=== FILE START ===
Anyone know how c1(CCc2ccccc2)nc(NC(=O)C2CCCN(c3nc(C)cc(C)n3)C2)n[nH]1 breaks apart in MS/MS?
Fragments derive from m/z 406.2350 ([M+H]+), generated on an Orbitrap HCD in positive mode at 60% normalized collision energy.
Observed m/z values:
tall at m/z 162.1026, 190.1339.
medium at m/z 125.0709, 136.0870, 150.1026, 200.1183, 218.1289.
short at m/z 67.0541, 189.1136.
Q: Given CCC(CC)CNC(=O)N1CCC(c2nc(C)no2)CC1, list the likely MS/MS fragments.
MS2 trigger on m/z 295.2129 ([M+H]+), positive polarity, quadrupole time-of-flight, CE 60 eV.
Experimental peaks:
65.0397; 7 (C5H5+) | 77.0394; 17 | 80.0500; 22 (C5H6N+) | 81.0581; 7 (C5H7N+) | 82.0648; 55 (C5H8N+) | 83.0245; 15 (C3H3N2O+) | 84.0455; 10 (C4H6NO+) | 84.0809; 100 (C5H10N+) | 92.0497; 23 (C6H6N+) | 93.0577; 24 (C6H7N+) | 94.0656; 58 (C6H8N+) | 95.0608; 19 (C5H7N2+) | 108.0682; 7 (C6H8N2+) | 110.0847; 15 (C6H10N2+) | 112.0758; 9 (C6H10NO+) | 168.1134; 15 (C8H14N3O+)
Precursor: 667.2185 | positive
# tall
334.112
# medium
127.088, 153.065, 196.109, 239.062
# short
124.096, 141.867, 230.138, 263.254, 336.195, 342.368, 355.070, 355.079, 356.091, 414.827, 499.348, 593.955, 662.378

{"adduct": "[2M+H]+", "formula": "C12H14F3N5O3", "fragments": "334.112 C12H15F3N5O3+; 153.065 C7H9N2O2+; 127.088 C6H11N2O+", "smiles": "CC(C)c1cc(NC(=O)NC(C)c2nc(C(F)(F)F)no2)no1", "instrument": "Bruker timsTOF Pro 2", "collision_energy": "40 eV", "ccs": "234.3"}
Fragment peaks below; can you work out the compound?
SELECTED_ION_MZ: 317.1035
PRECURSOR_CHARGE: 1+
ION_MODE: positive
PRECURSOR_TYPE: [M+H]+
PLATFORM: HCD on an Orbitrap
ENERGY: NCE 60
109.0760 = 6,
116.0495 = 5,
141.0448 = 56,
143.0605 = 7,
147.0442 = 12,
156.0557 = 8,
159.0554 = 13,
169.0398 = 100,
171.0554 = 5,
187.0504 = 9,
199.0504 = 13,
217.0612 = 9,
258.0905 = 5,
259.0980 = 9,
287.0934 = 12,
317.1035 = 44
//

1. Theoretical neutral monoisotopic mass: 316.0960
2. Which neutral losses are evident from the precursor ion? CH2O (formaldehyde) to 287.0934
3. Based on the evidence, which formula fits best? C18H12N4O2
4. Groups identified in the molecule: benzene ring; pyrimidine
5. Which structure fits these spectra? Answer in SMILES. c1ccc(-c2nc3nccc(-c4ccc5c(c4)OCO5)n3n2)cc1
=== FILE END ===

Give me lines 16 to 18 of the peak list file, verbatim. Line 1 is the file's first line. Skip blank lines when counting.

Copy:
# short
124.096, 141.867, 230.138, 263.254, 336.195, 342.368, 355.070, 355.079, 356.091, 414.827, 499.348, 593.955, 662.378

{"adduct": "[2M+H]+", "formula": "C12H14F3N5O3", "fragments": "334.112 C12H15F3N5O3+; 153.065 C7H9N2O2+; 127.088 C6H11N2O+", "smiles": "CC(C)c1cc(NC(=O)NC(C)c2nc(C(F)(F)F)no2)no1", "instrument": "Bruker timsTOF Pro 2", "collision_energy": "40 eV", "ccs": "234.3"}